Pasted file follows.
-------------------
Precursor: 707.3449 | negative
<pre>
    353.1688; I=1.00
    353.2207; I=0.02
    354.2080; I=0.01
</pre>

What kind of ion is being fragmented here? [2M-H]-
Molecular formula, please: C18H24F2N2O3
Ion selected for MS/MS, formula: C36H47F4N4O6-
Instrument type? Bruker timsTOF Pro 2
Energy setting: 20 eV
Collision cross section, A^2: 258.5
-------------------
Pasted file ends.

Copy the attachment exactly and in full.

Precursor: 707.3449 | negative
<pre>
    353.1688; I=1.00
    353.2207; I=0.02
    354.2080; I=0.01
</pre>

What kind of ion is being fragmented here? [2M-H]-
Molecular formula, please: C18H24F2N2O3
Ion selected for MS/MS, formula: C36H47F4N4O6-
Instrument type? Bruker timsTOF Pro 2
Energy setting: 20 eV
Collision cross section, A^2: 258.5